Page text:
Sustained multi-faceted auditing by the SAI, whose reports are used by civil society to advocate for improved governance, alongside  parliamentary oversight and political leadership, have resulted in certain improvements to the audit outcomes of government departments in South Africa. We have however witnessed that improved audit results are not always sustained as it requires routine consequence management and the retention of public servants and members of the executive that are committed to bringing about improved service delivery. Political instability and conduct that serves private interests at the cost of the public can erode gains made, especially where parliament, the executive and law enforcement agencies  do not investigate or act meaningfully upon findings made by the SAI.  

For these and other reasons, it is critical that civil society, media, parliaments and the public more broadly pay regular attention to the work of the SAI and support calls for corrective action where that office makes adverse findings.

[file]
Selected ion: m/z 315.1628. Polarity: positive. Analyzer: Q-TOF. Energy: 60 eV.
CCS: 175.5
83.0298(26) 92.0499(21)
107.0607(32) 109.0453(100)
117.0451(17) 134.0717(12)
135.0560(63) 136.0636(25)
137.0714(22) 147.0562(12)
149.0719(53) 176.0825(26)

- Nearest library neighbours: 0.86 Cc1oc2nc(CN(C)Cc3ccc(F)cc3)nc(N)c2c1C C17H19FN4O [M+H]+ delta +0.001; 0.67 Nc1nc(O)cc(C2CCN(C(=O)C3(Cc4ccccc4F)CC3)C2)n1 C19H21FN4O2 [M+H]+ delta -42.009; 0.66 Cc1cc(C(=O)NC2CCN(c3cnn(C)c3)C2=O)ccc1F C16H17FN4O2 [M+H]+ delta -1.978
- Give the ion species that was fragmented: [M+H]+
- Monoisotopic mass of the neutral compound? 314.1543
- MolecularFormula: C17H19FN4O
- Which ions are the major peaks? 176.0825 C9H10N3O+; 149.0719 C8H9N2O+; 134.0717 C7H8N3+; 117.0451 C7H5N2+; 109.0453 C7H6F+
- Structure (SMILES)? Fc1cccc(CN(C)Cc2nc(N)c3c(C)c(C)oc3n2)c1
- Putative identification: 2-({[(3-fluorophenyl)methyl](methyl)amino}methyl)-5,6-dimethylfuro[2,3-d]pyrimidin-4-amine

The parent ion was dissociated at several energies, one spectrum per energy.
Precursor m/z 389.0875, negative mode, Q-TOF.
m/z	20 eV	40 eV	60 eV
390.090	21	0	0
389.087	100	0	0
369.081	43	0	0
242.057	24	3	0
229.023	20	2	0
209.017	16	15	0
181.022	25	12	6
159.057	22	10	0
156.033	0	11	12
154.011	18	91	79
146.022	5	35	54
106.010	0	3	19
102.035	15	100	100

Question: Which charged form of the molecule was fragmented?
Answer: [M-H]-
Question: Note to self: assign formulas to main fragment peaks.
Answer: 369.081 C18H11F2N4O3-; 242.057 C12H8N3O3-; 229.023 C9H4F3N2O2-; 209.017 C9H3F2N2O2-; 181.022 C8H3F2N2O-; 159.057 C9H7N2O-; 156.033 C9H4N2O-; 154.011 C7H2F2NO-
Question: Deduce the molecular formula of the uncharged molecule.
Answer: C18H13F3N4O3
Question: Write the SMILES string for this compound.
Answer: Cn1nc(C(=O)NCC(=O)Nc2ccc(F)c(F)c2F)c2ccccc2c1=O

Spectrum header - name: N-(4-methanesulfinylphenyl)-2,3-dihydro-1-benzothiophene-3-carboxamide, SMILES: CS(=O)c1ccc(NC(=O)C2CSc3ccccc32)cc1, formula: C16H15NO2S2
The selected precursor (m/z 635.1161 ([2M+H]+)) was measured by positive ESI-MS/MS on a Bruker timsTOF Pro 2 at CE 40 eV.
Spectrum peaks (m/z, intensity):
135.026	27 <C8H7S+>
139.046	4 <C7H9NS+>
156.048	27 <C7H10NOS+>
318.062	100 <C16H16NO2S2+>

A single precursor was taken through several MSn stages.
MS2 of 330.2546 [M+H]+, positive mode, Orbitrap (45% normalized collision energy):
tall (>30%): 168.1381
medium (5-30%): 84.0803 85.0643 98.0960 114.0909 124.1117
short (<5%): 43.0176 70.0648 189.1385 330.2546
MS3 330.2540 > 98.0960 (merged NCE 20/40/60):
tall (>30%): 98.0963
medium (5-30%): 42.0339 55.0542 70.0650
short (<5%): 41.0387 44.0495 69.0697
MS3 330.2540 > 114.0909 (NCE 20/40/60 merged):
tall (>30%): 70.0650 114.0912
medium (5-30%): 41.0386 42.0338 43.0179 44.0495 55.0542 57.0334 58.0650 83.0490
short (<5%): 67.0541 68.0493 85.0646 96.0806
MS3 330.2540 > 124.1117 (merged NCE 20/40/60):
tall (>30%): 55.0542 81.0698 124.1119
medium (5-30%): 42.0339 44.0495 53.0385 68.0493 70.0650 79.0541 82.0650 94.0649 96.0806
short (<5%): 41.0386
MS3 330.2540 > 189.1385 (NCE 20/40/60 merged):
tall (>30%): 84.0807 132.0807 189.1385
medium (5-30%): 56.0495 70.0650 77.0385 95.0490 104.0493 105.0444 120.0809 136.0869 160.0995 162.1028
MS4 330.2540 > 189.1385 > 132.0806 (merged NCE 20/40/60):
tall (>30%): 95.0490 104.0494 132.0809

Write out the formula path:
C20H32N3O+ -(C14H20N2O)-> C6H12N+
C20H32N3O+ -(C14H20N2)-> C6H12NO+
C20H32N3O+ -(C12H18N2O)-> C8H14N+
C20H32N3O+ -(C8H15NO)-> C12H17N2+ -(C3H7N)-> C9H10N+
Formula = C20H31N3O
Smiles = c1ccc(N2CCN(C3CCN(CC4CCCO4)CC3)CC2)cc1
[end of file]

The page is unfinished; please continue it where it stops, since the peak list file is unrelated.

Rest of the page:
We look forward to supporting and collaborating with the Jamaica Accountability Meter Portal (JAMP) as they embark upon critical work to support their SAI and citizen engagement in Jamaica. 

Corruption in Jamaica is akin to stage 4 metastatic cancer.

It is widespread, consuming and rotting away the body politic. The situation is dire. Transparency International, United States Department of State, and Jamaica’s National Integrity Action (NIA) as well as a plethora of scholarly studies concede that Jamaica may be at a tipping point where the cancer of corruption results in the collapse of government institutions, instability and the rise in internal violence.